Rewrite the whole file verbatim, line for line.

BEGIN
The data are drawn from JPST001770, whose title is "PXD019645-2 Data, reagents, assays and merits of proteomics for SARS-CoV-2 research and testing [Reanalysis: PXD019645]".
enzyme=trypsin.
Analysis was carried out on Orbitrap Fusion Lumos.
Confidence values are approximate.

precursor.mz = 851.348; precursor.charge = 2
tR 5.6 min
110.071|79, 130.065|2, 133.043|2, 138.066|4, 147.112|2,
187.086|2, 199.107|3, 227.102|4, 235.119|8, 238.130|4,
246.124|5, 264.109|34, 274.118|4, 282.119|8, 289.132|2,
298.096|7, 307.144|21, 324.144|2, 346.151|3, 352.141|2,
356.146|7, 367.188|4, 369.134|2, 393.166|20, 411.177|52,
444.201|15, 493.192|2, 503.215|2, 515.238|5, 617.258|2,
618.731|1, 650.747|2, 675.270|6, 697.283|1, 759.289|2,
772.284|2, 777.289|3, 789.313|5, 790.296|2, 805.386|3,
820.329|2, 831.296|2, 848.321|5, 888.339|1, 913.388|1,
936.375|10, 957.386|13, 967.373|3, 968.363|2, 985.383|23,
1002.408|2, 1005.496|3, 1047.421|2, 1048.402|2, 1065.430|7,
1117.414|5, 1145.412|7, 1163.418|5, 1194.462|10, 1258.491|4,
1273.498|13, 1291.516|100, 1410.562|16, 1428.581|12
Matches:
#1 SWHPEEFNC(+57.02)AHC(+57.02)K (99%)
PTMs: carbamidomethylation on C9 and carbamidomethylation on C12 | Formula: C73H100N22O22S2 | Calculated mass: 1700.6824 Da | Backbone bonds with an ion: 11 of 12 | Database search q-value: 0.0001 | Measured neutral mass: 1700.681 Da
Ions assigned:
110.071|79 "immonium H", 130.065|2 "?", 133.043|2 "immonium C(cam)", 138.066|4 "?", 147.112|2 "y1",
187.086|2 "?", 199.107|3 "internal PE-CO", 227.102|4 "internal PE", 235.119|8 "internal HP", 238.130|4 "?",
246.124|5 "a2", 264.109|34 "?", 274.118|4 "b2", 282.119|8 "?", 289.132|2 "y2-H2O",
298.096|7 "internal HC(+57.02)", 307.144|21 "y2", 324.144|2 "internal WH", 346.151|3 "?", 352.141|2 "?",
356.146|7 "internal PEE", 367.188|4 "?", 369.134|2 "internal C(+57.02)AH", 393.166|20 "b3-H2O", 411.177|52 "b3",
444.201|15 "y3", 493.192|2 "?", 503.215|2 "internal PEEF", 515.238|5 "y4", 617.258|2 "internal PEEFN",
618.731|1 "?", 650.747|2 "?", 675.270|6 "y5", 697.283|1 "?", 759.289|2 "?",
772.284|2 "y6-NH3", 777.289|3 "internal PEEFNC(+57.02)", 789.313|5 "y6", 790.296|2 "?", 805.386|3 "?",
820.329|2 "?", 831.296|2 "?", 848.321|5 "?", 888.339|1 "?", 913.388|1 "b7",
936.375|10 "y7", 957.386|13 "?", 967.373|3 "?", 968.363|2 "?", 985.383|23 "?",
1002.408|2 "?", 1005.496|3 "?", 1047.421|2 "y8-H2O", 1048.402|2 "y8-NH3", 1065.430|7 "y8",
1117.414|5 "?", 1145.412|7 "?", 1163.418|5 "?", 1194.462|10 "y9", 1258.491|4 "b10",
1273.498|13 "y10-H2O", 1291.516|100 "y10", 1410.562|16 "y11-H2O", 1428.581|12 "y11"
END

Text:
The data are drawn from JPST001770, whose title is "PXD019645-2 Data, reagents, assays and merits of proteomics for SARS-CoV-2 research and testing [Reanalysis: PXD019645]".
enzyme=trypsin.
Analysis was carried out on Orbitrap Fusion Lumos.
Confidence values are approximate.

precursor.mz = 851.348; precursor.charge = 2
tR 5.6 min
110.071|79, 130.065|2, 133.043|2, 138.066|4, 147.112|2,
187.086|2, 199.107|3, 227.102|4, 235.119|8, 238.130|4,
246.124|5, 264.109|34, 274.118|4, 282.119|8, 289.132|2,
298.096|7, 307.144|21, 324.144|2, 346.151|3, 352.141|2,
356.146|7, 367.188|4, 369.134|2, 393.166|20, 411.177|52,
444.201|15, 493.192|2, 503.215|2, 515.238|5, 617.258|2,
618.731|1, 650.747|2, 675.270|6, 697.283|1, 759.289|2,
772.284|2, 777.289|3, 789.313|5, 790.296|2, 805.386|3,
820.329|2, 831.296|2, 848.321|5, 888.339|1, 913.388|1,
936.375|10, 957.386|13, 967.373|3, 968.363|2, 985.383|23,
1002.408|2, 1005.496|3, 1047.421|2, 1048.402|2, 1065.430|7,
1117.414|5, 1145.412|7, 1163.418|5, 1194.462|10, 1258.491|4,
1273.498|13, 1291.516|100, 1410.562|16, 1428.581|12
Matches:
#1 SWHPEEFNC(+57.02)AHC(+57.02)K (99%)
PTMs: carbamidomethylation on C9 and carbamidomethylation on C12 | Formula: C73H100N22O22S2 | Calculated mass: 1700.6824 Da | Backbone bonds with an ion: 11 of 12 | Database search q-value: 0.0001 | Measured neutral mass: 1700.681 Da
Ions assigned:
110.071|79 "immonium H", 130.065|2 "?", 133.043|2 "immonium C(cam)", 138.066|4 "?", 147.112|2 "y1",
187.086|2 "?", 199.107|3 "internal PE-CO", 227.102|4 "internal PE", 235.119|8 "internal HP", 238.130|4 "?",
246.124|5 "a2", 264.109|34 "?", 274.118|4 "b2", 282.119|8 "?", 289.132|2 "y2-H2O",
298.096|7 "internal HC(+57.02)", 307.144|21 "y2", 324.144|2 "internal WH", 346.151|3 "?", 352.141|2 "?",
356.146|7 "internal PEE", 367.188|4 "?", 369.134|2 "internal C(+57.02)AH", 393.166|20 "b3-H2O", 411.177|52 "b3",
444.201|15 "y3", 493.192|2 "?", 503.215|2 "internal PEEF", 515.238|5 "y4", 617.258|2 "internal PEEFN",
618.731|1 "?", 650.747|2 "?", 675.270|6 "y5", 697.283|1 "?", 759.289|2 "?",
772.284|2 "y6-NH3", 777.289|3 "internal PEEFNC(+57.02)", 789.313|5 "y6", 790.296|2 "?", 805.386|3 "?",
820.329|2 "?", 831.296|2 "?", 848.321|5 "?", 888.339|1 "?", 913.388|1 "b7",
936.375|10 "y7", 957.386|13 "?", 967.373|3 "?", 968.363|2 "?", 985.383|23 "?",
1002.408|2 "?", 1005.496|3 "?", 1047.421|2 "y8-H2O", 1048.402|2 "y8-NH3", 1065.430|7 "y8",
1117.414|5 "?", 1145.412|7 "?", 1163.418|5 "?", 1194.462|10 "y9", 1258.491|4 "b10",
1273.498|13 "y10-H2O", 1291.516|100 "y10", 1410.562|16 "y11-H2O", 1428.581|12 "y11"